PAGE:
Since 1992, physicians have been seeing an increase in head and neck issues in infants. That was the year that the American Academy of Pediatrics began educating parents to lay children on their backs, in an effort to decrease sudden infant death syndrome (SIDS). Although the "Back to Sleep" campaign has been successful, decreasing crib deaths by nearly 50 percent, deformities such as plagiocephaly (a flattening of the head) and torticollis (constricted neck muscles) have been on the rise because infants, when placed on their backs, have limited opportunities to move and stretch.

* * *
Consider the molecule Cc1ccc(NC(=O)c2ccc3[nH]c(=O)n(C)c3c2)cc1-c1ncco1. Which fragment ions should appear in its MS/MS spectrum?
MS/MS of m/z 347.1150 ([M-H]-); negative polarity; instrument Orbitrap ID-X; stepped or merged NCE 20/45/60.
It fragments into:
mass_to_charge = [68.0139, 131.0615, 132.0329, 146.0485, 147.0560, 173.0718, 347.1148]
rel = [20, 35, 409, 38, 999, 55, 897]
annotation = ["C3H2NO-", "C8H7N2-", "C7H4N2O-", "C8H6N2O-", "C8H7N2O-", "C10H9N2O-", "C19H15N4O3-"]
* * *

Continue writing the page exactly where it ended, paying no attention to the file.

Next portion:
James Laughlin, M.D., a pediatrician in Bloomington, Indiana, and a Fellow in the American Academy of Pediatrics (AAP), was the primary author of "Prevention and Management of Positional Skull Deformities," which is the AAP's recent policy statement on the issue of plagiocephaly and torticollis, says there are a number of preventative measures that parents can take. First and foremost, he says, it's important that parents continue placing infants on their backs to sleep.
He offers the following tips:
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